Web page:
Wednesday, August 2, 2017

2017 Gulf dead zone is largest ever, size of New Jersey, researchers say

WEDNESDAY, AUGUST 2, 2017 2017 Gulf dead zone is largest ever, size of New Jersey, researchers say Updated on August 2, 2017 at 12:51 PM Posted on August 2, 2017 at 12:50 PM Researchers measured the largest low-oxygen dead zone since 1984 during their 2017 cruise that ended Sunday (July 30), with this year's area totaling 8,776 square miles, larger than the state of New Jersey. Red on the map indicates hypoxia, where the oxygen level is less than 2 parts per million. (LSU/LUMCON) The low-oxygen dead zone along the Louisiana and Texas Gulf coast measured 8,776 square miles, the largest area since cruises began in 1985, and as large as the state of New Jersey, a team of researchers announced Wednesday (Aug. 2). The dead zone area likely was even larger, but limited monitoring time aboard their research ship during the six-day cruise that ended Sunday limited the team's ability to measure its stretch west along the Texas coast, said a news release. Scientists say this year's hypoxia zone is 4 1/2 times the size of the of the goal of about 1,900 square miles set by the federal-state Mississippi River Nutrient/Hypoxia Task Force. The task force has recommended that the dead zone size reach that goal by 2035, but in 2008, it had set the same reduction goal for 2015. Gulf's 'dead zone' is seen as 3rd largest in 32 years Gulf's 'dead zone' is seen as 3rd largest in 32 years Low-oxygen hypoxia might smother 10,000 square miles along Louisiana, Texas coasts Hypoxia, the scientific term for water containing less than 2 parts per million of oxygen, is known to kill organisms living in bottom sediments along the northern Gulf Coast, and recent research has shown that it also increases the price for some commercial fish catches, including shrimp, because the shrimp and fish stay out of the low-oxygen water, requiring fishers to travel farther to catch them. The monitoring cruise led by Louisiana State University marine scientist Nancy Rabalais found a solid band of water along the Gulf bottom with levels of less than 2 parts per million stretching from just west of the mouth of the Mississippi River in Louisiana well into the Texas coast area near Houston. LSU and Louisiana University Marine Consortium researchers actually estimated this year's cruise would show an even larger area of hypoxia -- 10,089 square miles -- based on the amount of nitrogen compounds carried by the Mississippi River in May. Nitrogen and phosphorus pollution enters the Mississippi throughout its watershed, which includes runoff from the Midwest cropland and factory livestock and chicken farms, and pollutants from sewer systems and septic tanks in other locations. About 30 percent of the Mississippi's water travels down the Atchafalaya River to the Gulf. The lighter freshwater containing the nutrients creates a layered effect when it reaches the Gulf and the nutrients trigger blooms of algae in the spring and summer. When the algae dies and sinks to the bottom, it decomposes, using up oxygen in the deeper heavy saltwater and creating dead zone conditions. Those conditions don't change until wind or weather, especially tropical storms or hurricanes, mix the freshwater at the surface into the saltier water.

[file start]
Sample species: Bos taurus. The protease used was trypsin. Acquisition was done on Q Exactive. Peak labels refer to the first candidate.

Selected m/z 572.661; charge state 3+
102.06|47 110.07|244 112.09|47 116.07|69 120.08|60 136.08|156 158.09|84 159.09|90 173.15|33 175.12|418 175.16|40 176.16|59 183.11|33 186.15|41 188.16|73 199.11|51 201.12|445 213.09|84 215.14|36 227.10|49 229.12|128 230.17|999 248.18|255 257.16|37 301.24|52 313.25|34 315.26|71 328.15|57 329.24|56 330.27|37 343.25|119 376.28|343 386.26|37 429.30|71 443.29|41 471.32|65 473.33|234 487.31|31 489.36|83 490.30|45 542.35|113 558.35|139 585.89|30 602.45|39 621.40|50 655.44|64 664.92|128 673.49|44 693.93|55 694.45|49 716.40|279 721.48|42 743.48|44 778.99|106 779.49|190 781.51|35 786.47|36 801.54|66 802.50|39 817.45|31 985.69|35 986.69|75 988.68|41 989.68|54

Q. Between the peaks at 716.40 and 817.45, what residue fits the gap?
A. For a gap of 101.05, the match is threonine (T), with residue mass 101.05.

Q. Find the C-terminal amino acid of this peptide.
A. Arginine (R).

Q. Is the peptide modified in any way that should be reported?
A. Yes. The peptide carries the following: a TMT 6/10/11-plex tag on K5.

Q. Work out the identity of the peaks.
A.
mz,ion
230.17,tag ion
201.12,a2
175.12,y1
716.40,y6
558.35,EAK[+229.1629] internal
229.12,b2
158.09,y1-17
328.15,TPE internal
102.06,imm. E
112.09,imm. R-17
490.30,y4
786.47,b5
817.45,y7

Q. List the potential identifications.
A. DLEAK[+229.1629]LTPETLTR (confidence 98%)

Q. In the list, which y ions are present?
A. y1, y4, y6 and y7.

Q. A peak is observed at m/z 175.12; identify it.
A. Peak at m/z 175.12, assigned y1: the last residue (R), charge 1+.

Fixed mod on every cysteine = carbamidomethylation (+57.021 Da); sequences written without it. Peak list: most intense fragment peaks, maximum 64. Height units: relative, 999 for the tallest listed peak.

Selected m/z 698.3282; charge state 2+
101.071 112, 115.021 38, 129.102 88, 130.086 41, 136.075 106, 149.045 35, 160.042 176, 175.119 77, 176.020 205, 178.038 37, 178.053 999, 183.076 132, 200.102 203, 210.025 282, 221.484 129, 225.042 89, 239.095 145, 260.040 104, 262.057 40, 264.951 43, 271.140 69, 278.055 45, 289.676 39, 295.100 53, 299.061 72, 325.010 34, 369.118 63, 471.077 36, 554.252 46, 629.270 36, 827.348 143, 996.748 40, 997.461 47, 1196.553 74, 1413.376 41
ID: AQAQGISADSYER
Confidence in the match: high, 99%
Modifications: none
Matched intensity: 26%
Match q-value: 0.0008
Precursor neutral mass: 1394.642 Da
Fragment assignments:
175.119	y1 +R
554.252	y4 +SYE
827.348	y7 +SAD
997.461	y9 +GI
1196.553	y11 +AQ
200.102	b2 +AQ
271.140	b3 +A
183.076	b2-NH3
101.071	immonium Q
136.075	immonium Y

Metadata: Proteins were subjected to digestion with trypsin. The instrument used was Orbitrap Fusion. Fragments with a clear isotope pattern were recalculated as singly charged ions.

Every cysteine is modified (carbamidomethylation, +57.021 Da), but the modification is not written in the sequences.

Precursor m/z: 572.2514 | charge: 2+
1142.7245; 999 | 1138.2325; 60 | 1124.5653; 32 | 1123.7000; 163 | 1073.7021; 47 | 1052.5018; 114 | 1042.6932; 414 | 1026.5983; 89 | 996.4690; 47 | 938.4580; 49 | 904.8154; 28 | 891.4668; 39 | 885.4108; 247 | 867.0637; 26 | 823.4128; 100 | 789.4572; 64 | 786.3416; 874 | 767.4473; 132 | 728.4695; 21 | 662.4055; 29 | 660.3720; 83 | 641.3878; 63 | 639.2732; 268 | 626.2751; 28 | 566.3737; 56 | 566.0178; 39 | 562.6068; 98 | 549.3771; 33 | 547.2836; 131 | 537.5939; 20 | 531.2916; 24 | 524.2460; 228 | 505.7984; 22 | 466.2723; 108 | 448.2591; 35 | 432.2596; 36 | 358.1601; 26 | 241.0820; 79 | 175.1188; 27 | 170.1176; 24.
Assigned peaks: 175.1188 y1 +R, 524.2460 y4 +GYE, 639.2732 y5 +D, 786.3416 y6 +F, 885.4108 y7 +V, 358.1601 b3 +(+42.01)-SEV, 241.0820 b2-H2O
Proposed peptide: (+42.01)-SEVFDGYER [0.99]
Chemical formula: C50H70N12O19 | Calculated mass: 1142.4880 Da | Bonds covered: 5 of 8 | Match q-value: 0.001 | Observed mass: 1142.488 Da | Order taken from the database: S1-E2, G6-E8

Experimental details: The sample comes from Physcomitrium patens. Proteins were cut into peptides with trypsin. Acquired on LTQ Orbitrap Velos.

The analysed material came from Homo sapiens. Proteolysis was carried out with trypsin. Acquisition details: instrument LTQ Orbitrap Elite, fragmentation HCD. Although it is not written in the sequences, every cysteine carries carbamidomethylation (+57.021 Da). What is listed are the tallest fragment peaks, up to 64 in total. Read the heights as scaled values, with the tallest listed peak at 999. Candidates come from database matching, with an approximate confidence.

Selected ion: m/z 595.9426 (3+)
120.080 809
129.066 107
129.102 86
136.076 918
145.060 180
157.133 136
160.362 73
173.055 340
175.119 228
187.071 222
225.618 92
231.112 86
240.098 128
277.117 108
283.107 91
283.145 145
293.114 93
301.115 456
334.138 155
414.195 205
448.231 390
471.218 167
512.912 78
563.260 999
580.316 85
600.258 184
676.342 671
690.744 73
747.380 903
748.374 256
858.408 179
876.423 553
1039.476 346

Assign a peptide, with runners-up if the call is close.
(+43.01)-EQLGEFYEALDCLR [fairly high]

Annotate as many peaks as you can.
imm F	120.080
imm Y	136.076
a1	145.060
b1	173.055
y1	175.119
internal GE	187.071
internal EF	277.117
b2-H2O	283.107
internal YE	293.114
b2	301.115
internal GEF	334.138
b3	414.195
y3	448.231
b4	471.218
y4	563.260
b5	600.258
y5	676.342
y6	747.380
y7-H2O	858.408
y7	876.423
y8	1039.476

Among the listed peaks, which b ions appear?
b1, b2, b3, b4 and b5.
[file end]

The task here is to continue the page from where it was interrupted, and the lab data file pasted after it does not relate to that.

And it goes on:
No comments: